ten years later

i was 17, a senior in high school. i was in my car in the dordt parking lot after dutch class, waiting for andrew kroeze and dan de jong to get out of calculus so that we could head to unity for the day. i flipped on the radio, looking for some music. i heard a news blip saying, "planes crashed into the towers." i stayed on the station to hear more. i remember thinking, "this can't be real. how could this happen?" more details came about the crash at the pentagon. i couldn't believe it.

when dan and andrew got to the car, i updated them. i don't remember their reactions or the car ride to school. but i remember school that day. in every classroom (even the lunchroom), the tv was turned to the news. over and over again, the planes were crashing into the twin towers. the scrolling news at the bottom continued to update the estimated death toll. we managed to get through classes, not learning much about math and spanish as much as learning our world was now unsafe.

in the week to come, i remember huddling on the videorocker in mom's sewing room, tv remote in hand, eyes glued to cnn. i couldn't stop watching the scrolling news.

each time i flew, i was grateful for the added security. i knew it meant that we were safer, that weapons couldn't be making it onto the aircraft. i'm embarrassed to say that i found myself occasionally profiling other passengers, worried each time i saw them get up and move to the bathroom at the front of the plane. were they going to hijack it?

fast forward to friday, september 9, 2011.  i was listening to npr on the way to work. friday morning is story corps time, where one person interviews another (usually a family member) about some part of their life. today, of course, they were previewing stories told about 9/11. i teared up when a little boy broke down sharing about his grandfather who died in the attacks. i realized how remote my experience of 9/11 truly was. i only felt the horror second-hand, sympathy going towards those who'd felt the loss keenly, who are still feeling the loss.

on friday, the writing prompt i gave my students asked them what was the significance of 9/11 for them. i expected that they would know exactly what i was talking about, so i was surprised when a student responded, "i'm not really sure what happened on 9/11. was that the one with the planes?" these kids were 3 or 4 on that day. they don't know anything first-hand about it. another student asked, "how did the hijackers get weapons through the security?" he didn't realize that the current amount of security at airports was a direct result of 9/11. one student asked me to share where i was on 9/11. i shared my story, remembering conversations with my dad about where he was when kennedy was shot. had i become the adult with first-hand knowledge about significant historical events? honestly, i never thought it would happen.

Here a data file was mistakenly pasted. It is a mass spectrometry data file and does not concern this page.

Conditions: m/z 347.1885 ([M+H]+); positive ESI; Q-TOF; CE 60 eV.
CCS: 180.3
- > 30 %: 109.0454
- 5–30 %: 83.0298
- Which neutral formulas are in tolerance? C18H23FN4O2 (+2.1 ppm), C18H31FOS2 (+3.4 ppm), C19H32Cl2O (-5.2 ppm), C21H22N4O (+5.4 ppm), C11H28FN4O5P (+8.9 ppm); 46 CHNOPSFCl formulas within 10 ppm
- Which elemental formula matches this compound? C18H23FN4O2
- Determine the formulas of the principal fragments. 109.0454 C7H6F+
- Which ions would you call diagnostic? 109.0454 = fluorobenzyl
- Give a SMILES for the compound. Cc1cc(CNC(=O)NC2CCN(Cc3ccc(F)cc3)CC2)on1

i'm not sure what i'm trying to say. i just wanted to put words down for the sake of remembering those lost on 9/11. and i look forward to the day that we don't need to be fearful of anything anymore. until then, i will try, day by day, to surrender my fears and worries to God. he does not want us to live in fear, or act in fear. we are to live and act in trust and faith, and to be a blessing to those around us, whoever they are.


  1. This morning Pastor Herm's sermon was on Exodus 14 -- the defining moment for observant Jews even today -- the day the LORD delivered them from Pharoah and his armies, and showed both Pharoah and the people of Israel that He alone is LORD. He talked about the fact that this week, we're hearing a lot about 9/11 being a defining moment for our country, for North America, a day that has changed us "forever", according to many. Without denigrating the significance and horror of that day in our nation's history, he reminded us that as Christians, our true defining moment, the one that changes everything for all eternity, happened over 2000 years ago -- we are now and forever, people of the resurrection, guilty people whom God has proclaimed innocent through the blood of his Son, people of death who have been restored to eternal life.Although we as Americans may never feel as "safe" again because of what happened ten years ago in New York, Washington, DC, and Pennsylvania, our security, as you said in your closing paragraph, is the LORD who has already won the victory!

  2. I remember having a similar conversation with my teacher on the anniversary of the challenger explosion. Sounds like at the very least you got a good conversation going.